By John Porentas
I met a person a number of years back - lets call him Wally for the sake of this article - who never worked for OSU, but had some real insight about somebody of great importance at OSU at the time.
Wally was a long-time football coach at both the collegiate and high school levels, and told me a story about his first season as an assistant coach at the collegiate level.
Wally's team opened the season on the road that year, and Wally drew the assignment of doing bed check. When the curfew hour arrived, Wally made the rounds at the team hotel to make sure everybody was in bed. What he found was not particularly good.
Two players were missing, the starting quarterback and the star middle linebacker. Wally was beside himself, and immediately reported the situation to the head coach. The head coach instructed him to keep an eye open for the players and let him know if they showed up. Wally did just that, and saw the two stumble back to the hotel just after the bars closed, the bars they had been patronizing until they were asked to leave. Wally reported back to the head coach and went to bed
The next morning Wally went to his head coach and asked who he was going to play at quarterback and linebacker, because certainly the two truants who staggered back to the hotel in the wee hours could not play and had to be disciplined.
The head coach said that he would without question apply appropriate discipline. Wally left the room satisfied that things were under control and wondering who would start the game at quarterback and linebacker.
The game kicked off, and to Wally's surprise, the two players who had transgressed the night before were in the starting lineup. Wally was stunned, but didn't make a scene during the game. When the game ended however, he confronted his head coach, demanding to know why he had played the two players who had flaunted team rules.
"He looked at me and said 'Wally, sometimes the discipline that is handed out to a player has to be in relationship to the quality of his backup,'" Wally told me many years later.
Wally was stunned, and so was I when Wally told me the story.
That story was told to me about 9 years ago, and I've never repeated it since, but today seems like the perfect day to talk about it.
The head coach that Wally worked for in his first college job was named Tressel. It was not Jim Tressel, or Dick Tressel, but rather their father, Lee Tressel.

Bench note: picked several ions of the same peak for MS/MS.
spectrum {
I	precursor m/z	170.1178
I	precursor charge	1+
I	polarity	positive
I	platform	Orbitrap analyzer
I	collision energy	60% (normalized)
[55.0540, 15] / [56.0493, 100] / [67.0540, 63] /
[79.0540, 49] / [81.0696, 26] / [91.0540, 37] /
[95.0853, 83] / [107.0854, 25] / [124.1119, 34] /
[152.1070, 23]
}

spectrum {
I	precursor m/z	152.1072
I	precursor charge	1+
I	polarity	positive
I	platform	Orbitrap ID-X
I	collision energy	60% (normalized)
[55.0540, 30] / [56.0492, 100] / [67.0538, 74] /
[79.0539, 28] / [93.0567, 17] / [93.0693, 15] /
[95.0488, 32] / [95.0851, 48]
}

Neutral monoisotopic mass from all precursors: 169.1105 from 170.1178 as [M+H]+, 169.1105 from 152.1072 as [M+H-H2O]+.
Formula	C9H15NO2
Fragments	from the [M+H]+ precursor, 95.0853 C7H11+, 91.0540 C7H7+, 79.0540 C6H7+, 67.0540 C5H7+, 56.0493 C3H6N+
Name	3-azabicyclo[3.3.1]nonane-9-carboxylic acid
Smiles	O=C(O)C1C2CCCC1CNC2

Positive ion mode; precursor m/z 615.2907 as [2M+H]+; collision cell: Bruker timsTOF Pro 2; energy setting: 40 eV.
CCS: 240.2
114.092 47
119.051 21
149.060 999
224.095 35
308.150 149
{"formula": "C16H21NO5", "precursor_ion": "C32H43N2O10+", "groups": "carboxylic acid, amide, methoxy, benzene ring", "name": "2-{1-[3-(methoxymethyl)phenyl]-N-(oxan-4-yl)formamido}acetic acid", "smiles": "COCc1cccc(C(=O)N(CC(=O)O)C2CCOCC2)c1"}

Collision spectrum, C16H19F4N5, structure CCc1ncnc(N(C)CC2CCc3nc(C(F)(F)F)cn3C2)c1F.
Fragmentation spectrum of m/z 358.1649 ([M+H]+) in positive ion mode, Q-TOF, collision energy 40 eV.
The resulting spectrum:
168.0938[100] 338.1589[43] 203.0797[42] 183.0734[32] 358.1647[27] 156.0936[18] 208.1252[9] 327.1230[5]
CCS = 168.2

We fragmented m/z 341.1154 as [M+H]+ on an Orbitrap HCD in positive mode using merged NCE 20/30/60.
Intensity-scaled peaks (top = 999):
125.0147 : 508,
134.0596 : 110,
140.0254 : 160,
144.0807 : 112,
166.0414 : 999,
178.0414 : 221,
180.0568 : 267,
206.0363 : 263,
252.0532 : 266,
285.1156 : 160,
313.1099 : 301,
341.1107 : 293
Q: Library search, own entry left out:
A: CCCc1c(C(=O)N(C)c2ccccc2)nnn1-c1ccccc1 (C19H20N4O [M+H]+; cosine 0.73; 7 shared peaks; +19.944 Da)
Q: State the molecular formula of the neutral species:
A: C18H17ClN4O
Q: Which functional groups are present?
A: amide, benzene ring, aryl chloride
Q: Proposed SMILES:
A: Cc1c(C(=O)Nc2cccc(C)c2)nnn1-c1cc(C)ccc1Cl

I never forgot the story, and often wondered during Jim Tressel's tenure at OSU if he would operate that way, because the day Wally told me his story, he also said that Jim Tressel would operate the same way. At the time, I wondered if that could possibly turn out to be true.
The evidence accumulated consistently through the years. Tressel often said that discipline was handed out "internally" and the level and method of discipline was determined on a "case by case basis by the head coach" as opposed to via a system of specific and known consequences for transgressions. I actually snapped my head up from my notepad at a press conference one day when Jim Tressel said in a joking tone and with a wry little smile on his face that "sometimes the discipline has to reflect the quality of the backup," the very words verbatim that Wally had ascribed to Lee Tressel when he had told me the story years earlier. Tressel's remark that day drew a nice laugh, but not from me. I knew he wasn't kidding.
Jim Tressel, a man of principle and self discipline in every other aspect of his life, had learned from his father that the pressure to win in college football sometimes short-circuits the sensibilities of otherwise very sensible men.
That story came to mind today with word that Urban Meyer had without hesitation handled the Storm Klein situation in a way that was unambiguous and clear. It is not a happy thing in any way that Klein put himself in a position to face the wrath of his head coach. Every aspect of that is both sad and disheartening. What is both clear and happy is that when it comes to discipline and consequences, Meyer will not treat any member of his team differently, no matter his level of skill or the quality of his backup.
I don't know if Urban Meyer will be successful at OSU. That remains to be seen. Make no mistake, Meyer will be remembered for wins and losses more than any other thing. What Meyer has demonstrated, however, is that he isn't likely to succumb to the trap that really undid Tressel.
Tressel and his team operated in a culture in which players were not treated equally in matters of discipline. In the end that cost him his job and, I would argue, was no favor to the players who were granted privilege. They got a distorted view of the way the world works and how consequences impact lives.
That, it now appears, isn't likely to happen under Meyer. We'll see if it helps him win football games too. A big part of me hopes that will be the case, not for the wins themselves, but rather for the notion that doing the right thing and being successful are not mutually exclusive. Another part of me says "We'll see".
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